Our bodies get the energy they need from food through a body process called as metabolism. Metabolism is a set of chemical reactions that occur in the body’s cells that transform the fuel from food into the energy needed to carry out all the vital processes in the body such as movement, development and mental reasoning. A complete diet should supply the elements; carbon, hydrogen, oxygen, nitrogen, sulfur, phosphorus and various other inorganic elements. The major elements are supplied by carbohydrates, lipids and proteins.
It is the metabolism of these macro molecules (carbohydrates, lipids and proteins) that are digested, broken down and oxidized into smaller components. These are then taken up by the cells of the body and converted into energy after these molecules pass through various pathways of metabolism activated by specific enzymes.
Carbohydrate catabolism is the breakdown of carbohydrates such as starch, sucrose and lactose produces the smaller units - Glucose, fructose and galactose. These monosaccharides obtained from the digestion of food are transported from the intestinal mucosa via the portal vein to the liver. They may be utilized directly for energy by all tissues or temporarily stored as glycogen in the liver or in muscle; or converted to fat, amino acids, and other biological compounds. Normally carbohydrates supply more than half the energy requirements of the body.
Metabolism of one molecule of glucose yields 31 molecules of ATP (the main source of energy). The energy released from ATP can then be used for biological work. Carbohydrate metabolism begins with glycolysis, which releases energy from glucose or glycogen.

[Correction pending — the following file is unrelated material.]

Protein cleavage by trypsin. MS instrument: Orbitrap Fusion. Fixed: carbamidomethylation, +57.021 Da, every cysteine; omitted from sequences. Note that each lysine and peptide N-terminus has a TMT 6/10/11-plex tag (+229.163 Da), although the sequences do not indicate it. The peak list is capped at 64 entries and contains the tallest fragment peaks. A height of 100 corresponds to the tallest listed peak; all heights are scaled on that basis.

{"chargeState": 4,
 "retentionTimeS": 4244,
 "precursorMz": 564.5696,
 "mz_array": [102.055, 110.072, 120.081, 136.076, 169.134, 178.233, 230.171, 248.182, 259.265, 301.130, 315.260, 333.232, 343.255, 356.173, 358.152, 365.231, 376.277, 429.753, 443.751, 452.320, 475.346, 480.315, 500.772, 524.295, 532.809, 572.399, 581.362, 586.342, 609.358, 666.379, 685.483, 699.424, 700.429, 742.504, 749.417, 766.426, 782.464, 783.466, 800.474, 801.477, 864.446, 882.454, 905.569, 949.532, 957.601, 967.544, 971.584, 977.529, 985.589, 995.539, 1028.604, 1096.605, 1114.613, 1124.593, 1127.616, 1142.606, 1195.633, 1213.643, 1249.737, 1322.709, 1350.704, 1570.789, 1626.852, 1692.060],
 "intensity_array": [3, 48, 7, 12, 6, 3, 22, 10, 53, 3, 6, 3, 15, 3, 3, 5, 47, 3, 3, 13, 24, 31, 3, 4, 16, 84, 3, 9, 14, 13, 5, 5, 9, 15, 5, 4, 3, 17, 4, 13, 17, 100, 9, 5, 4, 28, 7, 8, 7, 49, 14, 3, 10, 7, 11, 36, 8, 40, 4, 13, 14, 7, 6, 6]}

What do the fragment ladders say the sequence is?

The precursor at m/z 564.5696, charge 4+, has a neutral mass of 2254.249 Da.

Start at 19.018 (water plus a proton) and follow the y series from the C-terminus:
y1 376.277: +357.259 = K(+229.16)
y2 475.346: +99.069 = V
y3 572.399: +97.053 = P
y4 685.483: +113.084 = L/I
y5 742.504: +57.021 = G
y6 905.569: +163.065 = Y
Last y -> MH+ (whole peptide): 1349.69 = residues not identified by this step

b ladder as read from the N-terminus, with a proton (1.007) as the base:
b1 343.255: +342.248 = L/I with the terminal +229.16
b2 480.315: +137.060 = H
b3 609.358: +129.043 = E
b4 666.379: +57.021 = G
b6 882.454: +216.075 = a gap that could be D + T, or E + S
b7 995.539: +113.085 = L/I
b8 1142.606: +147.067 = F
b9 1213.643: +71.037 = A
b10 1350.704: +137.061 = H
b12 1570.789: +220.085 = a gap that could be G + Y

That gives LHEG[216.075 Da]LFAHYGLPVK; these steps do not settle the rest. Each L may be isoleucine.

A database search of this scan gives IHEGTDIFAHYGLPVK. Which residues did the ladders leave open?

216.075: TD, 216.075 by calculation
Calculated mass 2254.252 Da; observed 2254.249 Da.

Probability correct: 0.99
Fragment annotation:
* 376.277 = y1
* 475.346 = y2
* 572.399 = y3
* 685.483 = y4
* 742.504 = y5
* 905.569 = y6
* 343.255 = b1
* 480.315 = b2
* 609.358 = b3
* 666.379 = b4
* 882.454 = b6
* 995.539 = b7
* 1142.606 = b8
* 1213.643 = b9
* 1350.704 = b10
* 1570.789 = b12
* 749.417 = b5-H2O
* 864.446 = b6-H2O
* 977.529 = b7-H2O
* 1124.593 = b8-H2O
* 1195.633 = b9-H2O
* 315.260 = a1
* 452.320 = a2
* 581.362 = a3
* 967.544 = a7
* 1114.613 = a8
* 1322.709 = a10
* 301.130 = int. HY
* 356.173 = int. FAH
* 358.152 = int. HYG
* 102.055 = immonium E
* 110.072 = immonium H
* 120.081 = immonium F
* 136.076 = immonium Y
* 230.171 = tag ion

Glycogenesis is the conversion of excess glucose to glycogen. Glycogenolysis is the conversion of glycogen to glucose (which could occur several hours after a meal or overnight) in the liver or, in the absence of glucose-6-phosphate in the muscle, to lactate.
Gluconeogenesis is the formation of glucose from noncarbohydrate sources, such as certain amino acids and the glycerol fraction of fats when carbohydrate intake is limited. Liver is the main site for gluconeogenesis. Disorders of carbohydrate metabolism include diabetes mellitus, lactose intolerance and galactosemia.
Proteins contain carbon, hydrogen, oxygen, nitrogen and sometimes other atoms. Protein catabolism is essentially a digestion process. Digestion breaks protein down to amino acids and simple derivative compounds for transport into cell. If amino acids are in excess of the body's biological requirements, they are metabolized to glycogen or fat and subsequently used for energy metabolism. The liver is the main site of catabolism for all essential amino acids. Body proteins are broken down when dietary supply of energy is inadequate during illness or prolonged starvation. The proteins in the liver are utilized in preference to those of other tissues such as the brain.
Fat contains mostly carbon and hydrogen, some oxygen and sometimes other atoms. The three main forms of fat found in food are glycerides (principally triglycerides – the form in which fat is stored for fuel), the phospholipids and sterols (principally cholesterol). These triglycerides are hydrolyzed (broken down) outside the cell into fatty acids and glycerol before they are taken up by any tissue and then they enter the cell. Three unsaturated fatty acids which are essential include: linoleic, linolinic, and arachidonic acid. Saturated fats, along with cholesterol, have been implicated in arteriosclerosis, "hardening of the arteries".
It is for this reason; the diet should be decreased in saturated fats (animal) and increased in unsaturated fat (vegetable).